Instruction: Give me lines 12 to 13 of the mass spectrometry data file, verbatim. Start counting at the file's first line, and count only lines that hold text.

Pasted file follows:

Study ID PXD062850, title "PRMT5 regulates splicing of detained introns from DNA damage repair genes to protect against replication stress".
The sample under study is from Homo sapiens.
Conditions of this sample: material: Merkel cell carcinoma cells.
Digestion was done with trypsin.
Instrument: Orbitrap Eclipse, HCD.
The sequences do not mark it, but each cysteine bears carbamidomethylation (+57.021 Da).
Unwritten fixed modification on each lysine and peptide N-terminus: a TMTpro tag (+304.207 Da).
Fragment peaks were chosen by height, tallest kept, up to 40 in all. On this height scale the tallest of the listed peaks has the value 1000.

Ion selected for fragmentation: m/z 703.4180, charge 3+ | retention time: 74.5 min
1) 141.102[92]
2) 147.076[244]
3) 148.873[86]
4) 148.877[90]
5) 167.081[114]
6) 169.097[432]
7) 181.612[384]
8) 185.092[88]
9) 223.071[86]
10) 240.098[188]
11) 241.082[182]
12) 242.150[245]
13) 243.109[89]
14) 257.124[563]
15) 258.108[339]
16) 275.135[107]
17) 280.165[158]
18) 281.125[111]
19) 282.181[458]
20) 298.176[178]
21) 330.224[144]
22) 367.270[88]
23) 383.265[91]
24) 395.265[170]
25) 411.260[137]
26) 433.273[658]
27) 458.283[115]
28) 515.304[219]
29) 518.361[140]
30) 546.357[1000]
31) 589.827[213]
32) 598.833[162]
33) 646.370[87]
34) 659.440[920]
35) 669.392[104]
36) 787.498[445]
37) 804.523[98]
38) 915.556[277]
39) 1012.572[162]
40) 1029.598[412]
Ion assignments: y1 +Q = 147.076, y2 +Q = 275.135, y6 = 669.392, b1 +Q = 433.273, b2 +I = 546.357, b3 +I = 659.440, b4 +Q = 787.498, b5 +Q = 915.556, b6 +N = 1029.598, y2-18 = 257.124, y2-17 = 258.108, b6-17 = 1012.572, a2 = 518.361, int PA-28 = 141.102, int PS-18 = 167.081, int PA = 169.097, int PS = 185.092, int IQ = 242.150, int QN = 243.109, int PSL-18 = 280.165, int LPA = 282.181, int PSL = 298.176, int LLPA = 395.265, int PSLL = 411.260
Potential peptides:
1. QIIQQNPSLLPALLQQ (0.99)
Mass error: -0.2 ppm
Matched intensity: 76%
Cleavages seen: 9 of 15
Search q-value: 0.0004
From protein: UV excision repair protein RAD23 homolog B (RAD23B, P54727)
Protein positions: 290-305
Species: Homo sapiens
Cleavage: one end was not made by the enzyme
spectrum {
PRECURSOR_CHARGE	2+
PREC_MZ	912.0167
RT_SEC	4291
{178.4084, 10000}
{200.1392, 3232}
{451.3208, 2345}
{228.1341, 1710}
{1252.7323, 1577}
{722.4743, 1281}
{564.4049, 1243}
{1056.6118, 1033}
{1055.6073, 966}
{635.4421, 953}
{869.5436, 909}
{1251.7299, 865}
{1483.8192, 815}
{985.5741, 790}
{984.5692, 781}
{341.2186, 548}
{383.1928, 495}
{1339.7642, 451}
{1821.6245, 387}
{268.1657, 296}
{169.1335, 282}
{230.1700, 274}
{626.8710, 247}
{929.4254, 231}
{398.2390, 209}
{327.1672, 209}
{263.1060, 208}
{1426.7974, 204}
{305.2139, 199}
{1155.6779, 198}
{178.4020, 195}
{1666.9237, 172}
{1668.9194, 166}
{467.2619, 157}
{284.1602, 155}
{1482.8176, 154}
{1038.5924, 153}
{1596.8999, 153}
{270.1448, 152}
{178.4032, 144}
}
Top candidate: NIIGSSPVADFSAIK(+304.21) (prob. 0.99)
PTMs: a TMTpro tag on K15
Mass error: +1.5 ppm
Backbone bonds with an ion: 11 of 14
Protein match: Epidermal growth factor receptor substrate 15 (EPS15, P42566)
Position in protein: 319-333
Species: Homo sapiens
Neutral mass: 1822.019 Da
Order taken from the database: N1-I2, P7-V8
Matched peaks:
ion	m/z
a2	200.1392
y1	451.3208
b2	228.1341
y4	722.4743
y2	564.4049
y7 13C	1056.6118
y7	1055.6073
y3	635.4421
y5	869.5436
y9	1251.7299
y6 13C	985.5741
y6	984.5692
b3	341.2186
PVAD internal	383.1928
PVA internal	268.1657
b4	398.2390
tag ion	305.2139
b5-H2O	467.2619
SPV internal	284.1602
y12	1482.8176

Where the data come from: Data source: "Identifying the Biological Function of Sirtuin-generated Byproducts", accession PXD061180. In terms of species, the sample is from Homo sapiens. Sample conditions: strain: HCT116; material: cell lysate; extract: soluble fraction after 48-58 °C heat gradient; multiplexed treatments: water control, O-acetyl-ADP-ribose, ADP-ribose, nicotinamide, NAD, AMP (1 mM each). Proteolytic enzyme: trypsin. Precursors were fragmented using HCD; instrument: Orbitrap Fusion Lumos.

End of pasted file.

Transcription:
3) 148.873[86]
4) 148.877[90]